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Giants arrive in Detroit!

EAST RUTHERFORD, NJ - What a long, strange trip the Giants have had this weekend. They were supposed to fly to Minneapolis, but instead spent a night in Kansas City and are now ensconced in a hotel in downtown Detroit. Their game against the Minnesota Vikings, which was scheduled for 1 p.m. Sunday in the Metrodome, will be played at 7:20 p.m. Monday in Ford Field.


By the time the ball is kicked off Monday night, the Giants will have held meetings, run plays in hotel ballrooms and entertained themselves listening to the rookies sing (kudos to you, Mitch Petrus). Through it all, they dealt admirably with one of the most bizarre road trips in NFL history and that, team president John Mara said, "includes the head coach," which is notable because Tom Coughlin thrives in routine and not with a fluid, unpredictable itinerary that includes flights to a pair of cities he never expected to see this year, much less this weekend.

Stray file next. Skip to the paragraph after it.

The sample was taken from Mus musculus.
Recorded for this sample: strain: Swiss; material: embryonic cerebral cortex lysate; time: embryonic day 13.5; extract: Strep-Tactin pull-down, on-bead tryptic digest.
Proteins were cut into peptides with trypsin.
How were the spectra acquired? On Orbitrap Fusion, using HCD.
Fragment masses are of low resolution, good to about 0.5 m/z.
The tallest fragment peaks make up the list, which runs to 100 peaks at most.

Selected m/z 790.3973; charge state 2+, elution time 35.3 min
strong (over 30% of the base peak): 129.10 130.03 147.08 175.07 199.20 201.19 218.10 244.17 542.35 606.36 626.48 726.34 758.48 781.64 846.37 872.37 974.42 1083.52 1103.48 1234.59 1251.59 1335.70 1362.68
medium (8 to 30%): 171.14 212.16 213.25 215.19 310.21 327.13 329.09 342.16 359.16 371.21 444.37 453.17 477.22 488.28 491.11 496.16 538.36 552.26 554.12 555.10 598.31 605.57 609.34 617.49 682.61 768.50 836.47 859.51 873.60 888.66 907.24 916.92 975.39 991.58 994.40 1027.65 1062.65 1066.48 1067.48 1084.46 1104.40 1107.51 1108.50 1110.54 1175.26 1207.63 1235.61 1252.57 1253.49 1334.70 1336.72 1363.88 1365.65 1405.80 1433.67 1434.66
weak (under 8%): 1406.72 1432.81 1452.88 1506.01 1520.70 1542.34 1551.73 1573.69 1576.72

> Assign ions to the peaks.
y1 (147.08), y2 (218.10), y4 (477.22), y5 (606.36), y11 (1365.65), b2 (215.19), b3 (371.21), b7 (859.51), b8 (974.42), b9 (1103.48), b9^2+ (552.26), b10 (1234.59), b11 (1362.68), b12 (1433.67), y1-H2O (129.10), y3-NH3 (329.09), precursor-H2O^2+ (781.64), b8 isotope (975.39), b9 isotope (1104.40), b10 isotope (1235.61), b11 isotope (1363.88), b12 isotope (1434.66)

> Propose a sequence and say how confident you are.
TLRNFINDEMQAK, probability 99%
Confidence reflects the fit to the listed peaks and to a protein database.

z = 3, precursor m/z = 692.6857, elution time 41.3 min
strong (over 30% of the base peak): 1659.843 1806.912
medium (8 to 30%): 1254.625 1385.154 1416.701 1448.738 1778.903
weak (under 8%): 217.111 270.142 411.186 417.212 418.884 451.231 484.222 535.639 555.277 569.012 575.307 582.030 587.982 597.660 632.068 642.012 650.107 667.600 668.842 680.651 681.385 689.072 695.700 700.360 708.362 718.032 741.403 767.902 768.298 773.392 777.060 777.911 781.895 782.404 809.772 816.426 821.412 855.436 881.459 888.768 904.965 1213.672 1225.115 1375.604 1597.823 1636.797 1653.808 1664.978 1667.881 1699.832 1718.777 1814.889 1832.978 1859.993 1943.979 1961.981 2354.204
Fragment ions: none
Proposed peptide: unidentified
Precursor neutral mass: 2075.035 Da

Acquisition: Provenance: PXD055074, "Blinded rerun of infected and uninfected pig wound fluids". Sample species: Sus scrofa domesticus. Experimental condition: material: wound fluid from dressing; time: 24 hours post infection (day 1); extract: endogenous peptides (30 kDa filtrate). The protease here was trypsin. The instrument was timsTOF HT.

"All of us are in this, I guess, and it's like re-creating a bad Christmas movie, that's what we've been feeling like," defensive end and captain Justin Tuck said.

The odyssey was caused by a snowstorm that dumped more than a foot of snow Friday and yesterday on Minneapolis. The Giants' charter was unable to land there and was diverted to Kansas City, where they spent the night. The original revised plan was to depart early for Minnesota and play the 1 p.m. game as scheduled. Then the NFL announced the venue would remain the same, but the game was moved to Monday night. Early this morning, the Giants got word that the roof at Mall of America Field had collapsed, forcing the league and teams to look for another site.